So far I haven’t mentioned the bit that will probably make most people buy this bike: the suspension. The rear shock is an OE variant of RockShox’s Monarch RT, with a single valve to add air, rebound and lockout; nice and simple. Up front, and previously virtually unheard of for a full susser at this price point, is a RockShox Pike solo air fork. For a bike that’s £100 cheaper than last year’s, it’s a fantastic spec. The all-in weight is very reasonable too, at around 29lb (with pedals) for this medium.
Slinging a leg over, the first thing I noticed was the very active rear suspension. A lockout switch on the shock stiffens things up, but there’s still quite a bit of movement. If you’re used to bikes with super-efficient platform damping, or you tend to climb out of the saddle, you might feel like your energy is being dissipated into the æther, but it didn’t seem to make much difference to how far or fast I could climb. On technical climbs, it’s superb, and if you’ve got the legs it will happily clamber up anything; you just need to keep calm and stay seated.
Once you’ve got to the top, the active suspension gives the Boardman a puppyish character, bouncing happily over trail obstacles. The fork by comparison feels more sensible and grown-up, just getting on with the job. The solid, dependable Pike and the excitable Monarch are a surprisingly good combination. One encourages you to try stupid things, the other gets you out of trouble, and if they weren’t suspension units they’d probably make a good crime-fighting duo.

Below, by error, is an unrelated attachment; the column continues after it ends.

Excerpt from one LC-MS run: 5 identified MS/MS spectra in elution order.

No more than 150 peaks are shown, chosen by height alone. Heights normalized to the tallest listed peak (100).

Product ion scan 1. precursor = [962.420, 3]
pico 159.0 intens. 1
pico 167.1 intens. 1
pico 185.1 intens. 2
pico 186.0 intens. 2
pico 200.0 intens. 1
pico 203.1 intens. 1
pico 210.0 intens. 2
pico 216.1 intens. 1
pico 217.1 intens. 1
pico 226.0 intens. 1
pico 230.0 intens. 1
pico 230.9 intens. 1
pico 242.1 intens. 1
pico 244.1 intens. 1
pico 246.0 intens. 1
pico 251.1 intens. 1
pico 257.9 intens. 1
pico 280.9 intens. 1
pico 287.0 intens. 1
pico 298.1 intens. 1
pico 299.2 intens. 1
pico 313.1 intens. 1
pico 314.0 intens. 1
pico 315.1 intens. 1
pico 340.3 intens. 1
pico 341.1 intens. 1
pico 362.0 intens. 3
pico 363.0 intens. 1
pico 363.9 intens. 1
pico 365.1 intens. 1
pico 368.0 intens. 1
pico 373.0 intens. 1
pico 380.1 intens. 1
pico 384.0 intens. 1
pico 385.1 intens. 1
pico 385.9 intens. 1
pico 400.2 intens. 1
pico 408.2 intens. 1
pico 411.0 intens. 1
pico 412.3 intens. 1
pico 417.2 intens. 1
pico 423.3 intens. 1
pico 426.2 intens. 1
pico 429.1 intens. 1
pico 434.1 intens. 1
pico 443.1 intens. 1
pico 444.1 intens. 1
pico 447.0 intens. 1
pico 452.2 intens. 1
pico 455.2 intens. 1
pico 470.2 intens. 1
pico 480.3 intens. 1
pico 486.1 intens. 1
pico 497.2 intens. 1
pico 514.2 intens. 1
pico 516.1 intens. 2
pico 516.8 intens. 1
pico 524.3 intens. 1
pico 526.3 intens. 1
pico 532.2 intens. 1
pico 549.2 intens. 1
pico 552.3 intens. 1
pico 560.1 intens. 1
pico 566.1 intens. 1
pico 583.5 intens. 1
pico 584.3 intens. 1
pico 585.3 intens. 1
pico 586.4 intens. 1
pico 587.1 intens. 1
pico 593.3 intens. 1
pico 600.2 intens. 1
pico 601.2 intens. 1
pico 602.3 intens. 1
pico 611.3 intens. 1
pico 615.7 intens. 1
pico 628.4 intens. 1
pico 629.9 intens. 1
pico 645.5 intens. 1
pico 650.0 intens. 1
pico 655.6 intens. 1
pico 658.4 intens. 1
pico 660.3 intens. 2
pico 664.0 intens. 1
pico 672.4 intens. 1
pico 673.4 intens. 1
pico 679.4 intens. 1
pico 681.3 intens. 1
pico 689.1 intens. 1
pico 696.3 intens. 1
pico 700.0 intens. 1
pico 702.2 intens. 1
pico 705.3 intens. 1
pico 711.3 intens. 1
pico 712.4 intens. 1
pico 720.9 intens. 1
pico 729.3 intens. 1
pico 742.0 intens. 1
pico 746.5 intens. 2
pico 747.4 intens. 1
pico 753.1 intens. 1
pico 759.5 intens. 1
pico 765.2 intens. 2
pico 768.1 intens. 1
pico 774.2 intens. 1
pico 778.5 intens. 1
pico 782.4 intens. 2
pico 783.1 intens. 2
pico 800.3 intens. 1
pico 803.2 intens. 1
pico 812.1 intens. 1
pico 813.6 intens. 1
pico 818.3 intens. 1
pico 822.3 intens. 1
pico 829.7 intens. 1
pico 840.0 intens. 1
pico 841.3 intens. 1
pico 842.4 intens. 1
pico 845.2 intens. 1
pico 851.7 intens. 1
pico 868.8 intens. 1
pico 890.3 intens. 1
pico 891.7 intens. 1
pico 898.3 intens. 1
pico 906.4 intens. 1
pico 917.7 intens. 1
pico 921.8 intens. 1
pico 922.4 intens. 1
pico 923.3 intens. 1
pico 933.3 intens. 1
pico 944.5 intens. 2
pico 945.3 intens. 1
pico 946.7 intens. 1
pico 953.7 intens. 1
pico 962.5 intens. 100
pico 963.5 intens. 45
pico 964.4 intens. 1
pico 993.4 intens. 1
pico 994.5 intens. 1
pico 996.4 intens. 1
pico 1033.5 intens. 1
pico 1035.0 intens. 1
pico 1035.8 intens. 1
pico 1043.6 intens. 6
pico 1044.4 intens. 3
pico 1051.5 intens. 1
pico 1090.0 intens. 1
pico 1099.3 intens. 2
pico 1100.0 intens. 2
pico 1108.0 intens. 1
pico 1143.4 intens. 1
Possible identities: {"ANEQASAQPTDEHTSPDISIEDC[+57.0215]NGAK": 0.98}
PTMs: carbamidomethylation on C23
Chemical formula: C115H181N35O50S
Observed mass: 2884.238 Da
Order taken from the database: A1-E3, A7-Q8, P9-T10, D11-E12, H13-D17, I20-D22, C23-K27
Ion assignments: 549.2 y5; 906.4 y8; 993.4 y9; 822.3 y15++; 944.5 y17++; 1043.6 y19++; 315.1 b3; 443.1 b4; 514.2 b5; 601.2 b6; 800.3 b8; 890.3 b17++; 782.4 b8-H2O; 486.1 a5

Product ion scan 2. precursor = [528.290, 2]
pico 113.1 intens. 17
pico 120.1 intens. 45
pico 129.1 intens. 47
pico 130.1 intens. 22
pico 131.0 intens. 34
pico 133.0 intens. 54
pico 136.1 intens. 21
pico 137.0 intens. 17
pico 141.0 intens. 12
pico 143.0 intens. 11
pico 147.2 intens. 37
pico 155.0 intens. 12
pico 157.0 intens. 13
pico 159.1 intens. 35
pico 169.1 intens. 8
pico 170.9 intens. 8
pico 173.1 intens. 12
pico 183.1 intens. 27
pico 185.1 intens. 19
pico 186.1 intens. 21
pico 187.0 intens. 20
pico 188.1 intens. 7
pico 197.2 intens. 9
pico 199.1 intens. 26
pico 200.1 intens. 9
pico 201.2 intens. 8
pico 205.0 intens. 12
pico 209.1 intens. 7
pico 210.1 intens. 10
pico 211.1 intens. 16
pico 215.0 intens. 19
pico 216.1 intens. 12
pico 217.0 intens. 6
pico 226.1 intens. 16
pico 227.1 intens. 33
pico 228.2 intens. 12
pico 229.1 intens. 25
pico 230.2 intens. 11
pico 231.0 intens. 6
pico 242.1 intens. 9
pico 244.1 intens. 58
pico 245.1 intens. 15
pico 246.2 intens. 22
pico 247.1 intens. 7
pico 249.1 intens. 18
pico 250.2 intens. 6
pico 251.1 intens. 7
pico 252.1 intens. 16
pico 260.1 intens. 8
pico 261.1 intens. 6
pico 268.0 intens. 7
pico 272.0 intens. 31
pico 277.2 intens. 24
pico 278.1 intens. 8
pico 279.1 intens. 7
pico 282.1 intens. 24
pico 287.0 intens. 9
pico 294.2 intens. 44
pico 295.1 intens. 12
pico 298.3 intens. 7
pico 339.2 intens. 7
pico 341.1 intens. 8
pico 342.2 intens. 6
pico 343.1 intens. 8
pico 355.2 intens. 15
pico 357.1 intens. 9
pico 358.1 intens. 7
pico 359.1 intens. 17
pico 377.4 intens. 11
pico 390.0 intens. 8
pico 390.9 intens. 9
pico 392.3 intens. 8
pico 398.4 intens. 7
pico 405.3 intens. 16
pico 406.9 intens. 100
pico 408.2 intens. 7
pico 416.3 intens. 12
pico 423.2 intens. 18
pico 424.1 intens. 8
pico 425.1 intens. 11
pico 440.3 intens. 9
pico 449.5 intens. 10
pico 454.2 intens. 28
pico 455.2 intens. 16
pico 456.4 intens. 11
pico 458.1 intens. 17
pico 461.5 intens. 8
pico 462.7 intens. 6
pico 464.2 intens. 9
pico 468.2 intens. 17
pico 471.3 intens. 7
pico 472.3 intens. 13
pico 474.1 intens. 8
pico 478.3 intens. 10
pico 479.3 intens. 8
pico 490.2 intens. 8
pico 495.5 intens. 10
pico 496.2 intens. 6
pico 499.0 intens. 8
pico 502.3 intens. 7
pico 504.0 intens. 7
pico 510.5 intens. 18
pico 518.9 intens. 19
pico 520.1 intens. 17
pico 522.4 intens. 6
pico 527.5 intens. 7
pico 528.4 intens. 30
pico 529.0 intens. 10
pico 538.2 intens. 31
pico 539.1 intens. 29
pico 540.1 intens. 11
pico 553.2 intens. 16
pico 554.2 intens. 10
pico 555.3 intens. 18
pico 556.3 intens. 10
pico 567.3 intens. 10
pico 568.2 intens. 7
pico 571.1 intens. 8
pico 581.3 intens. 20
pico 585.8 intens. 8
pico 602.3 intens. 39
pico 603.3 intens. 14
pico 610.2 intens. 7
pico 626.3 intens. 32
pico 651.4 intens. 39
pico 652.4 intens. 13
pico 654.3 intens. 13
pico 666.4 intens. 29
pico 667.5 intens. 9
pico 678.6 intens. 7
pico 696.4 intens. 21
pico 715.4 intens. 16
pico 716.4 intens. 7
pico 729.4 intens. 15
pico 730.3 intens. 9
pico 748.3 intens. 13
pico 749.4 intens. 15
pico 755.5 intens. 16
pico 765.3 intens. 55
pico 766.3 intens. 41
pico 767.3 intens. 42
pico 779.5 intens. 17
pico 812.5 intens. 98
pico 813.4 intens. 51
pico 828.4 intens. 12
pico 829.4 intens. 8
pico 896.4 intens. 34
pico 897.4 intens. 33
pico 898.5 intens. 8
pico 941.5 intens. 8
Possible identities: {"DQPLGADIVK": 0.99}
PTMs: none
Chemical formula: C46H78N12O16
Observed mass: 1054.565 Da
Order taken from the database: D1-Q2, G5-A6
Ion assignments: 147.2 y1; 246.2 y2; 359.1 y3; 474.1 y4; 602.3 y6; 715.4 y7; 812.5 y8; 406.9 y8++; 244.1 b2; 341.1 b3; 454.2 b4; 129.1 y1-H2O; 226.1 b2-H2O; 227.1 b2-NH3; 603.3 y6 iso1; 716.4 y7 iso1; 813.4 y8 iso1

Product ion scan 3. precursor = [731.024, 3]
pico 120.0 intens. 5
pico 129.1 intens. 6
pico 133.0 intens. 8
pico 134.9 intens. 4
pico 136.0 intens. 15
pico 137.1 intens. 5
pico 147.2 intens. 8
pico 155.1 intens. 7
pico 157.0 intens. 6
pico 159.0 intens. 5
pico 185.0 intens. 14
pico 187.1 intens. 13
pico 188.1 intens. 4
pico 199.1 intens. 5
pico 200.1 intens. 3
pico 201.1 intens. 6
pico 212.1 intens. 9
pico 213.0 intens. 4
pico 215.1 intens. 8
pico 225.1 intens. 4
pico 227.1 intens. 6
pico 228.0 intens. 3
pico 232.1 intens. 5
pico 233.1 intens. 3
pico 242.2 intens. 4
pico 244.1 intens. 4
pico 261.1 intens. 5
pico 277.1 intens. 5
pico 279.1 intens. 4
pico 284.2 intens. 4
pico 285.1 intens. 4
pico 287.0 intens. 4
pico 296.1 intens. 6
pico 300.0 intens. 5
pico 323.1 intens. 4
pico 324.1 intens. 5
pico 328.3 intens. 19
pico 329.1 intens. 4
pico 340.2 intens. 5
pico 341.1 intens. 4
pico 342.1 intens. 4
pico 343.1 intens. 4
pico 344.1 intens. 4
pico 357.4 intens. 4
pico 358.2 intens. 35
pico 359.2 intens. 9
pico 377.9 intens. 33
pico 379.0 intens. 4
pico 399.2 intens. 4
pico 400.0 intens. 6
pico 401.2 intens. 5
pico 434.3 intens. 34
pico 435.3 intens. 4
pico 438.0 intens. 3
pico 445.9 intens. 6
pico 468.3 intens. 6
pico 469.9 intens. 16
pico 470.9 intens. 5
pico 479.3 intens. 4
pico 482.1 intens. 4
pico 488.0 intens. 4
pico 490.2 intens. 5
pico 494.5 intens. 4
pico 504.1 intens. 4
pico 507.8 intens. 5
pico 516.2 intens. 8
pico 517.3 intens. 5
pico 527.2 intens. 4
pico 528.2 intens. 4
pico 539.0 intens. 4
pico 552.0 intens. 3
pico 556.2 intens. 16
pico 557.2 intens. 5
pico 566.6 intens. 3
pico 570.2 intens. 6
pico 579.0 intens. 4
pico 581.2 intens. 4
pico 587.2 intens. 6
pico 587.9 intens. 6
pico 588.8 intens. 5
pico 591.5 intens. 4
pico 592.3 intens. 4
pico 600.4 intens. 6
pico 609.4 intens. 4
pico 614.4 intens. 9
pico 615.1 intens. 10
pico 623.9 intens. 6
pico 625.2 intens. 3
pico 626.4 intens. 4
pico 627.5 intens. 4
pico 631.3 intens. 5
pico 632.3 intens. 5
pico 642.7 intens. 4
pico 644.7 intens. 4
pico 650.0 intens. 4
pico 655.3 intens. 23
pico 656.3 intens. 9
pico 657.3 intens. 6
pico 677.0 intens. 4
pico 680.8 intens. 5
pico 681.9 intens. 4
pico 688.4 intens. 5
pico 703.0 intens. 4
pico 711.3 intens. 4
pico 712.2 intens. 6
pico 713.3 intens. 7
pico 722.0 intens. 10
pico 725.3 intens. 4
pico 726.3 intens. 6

Handling-wise, the bike has a very nu-skool feel, with the long reach and short back end whispering “just monster-truck it, it’ll be OK”. And it usually was. Riding the bike through the tail end of a UK winter, I did find myself wishing for some grippier tyres, but who doesn’t? The brakes howled for the first few rides, but then shut up and behaved perfectly. And while the frame and components scuffed up quite easily, they all kept working just fine. The only major issue I had with this bike was the chainline, and some resulting difficulties with gear indexing – the specced chainring ideally needs to be a few millimetres inboard for maximal happiness. Apparently this has been an issue for a few manufacturers speccing 1×11, and at least with this bike you potentially get some spare cash for crank or drivetrain swops, plus upgrades like the all-important dropper post.
Overall the FS Pro comes in at a door-busting price point, but it’s also got sorted geometry and great all-round performance on its side. Boardman could have bolted the build kit to any old frame and it’d still be a tempting purchase, but instead they’ve incorporated a lot of tweaks which bring the bike right up to date. It’s unlikely to make anyone’s list of dream bikes, but they should sell by the crateload, and it’s an awesome demonstration of what happens when you combine the purchasing power of a massive cycle retailer with a sorted product development process.
Boardman Pro FS 27.5 Specifications
- Frame // Triple Butted & Hydroformed X9 Alloy Tubing, 130mm Travel
- Fork // Rockshox Pike RC, 140mm Travel
- Shock // RockShox Monarch RT
- Hubs // Alloy Disc, 100x15mm Front & 142x12mm Rear
- Rims // Mavic XM319, 32h, Tubeless Compatible
- Tyres // Continental Trail King, Folding Bead, 2.2in Front & Rear
- Chainset // FSA Comet, 32t 1x Chainring
- Front Mech // N/A
- Rear Mech // SRAM GX 11-Speed
- Shifters // SRAM GX 11-Speed
- Cassette // SRAM XG1150, 10-42t, 11-Speed
- Brakes // SRAM Guide R, 180mm Front & 160mm Rear Rotors
- Stem // Boardman Alloy, 55mm Long
- Bars // Boardman Alloy, 740mm Wide, 25mm Rise
- Grips // Lock-On
- Seatpost // Boardman Alloy, 31.6mm
- Saddle // Prologo Nago Evo X15
- Size Tested // Medium
- Sizes available // Small, Medium & Large
- Claimed weight // 13.22kg (29.1 lbs)
|Tested:||by Antony de Heveningham for 3 months|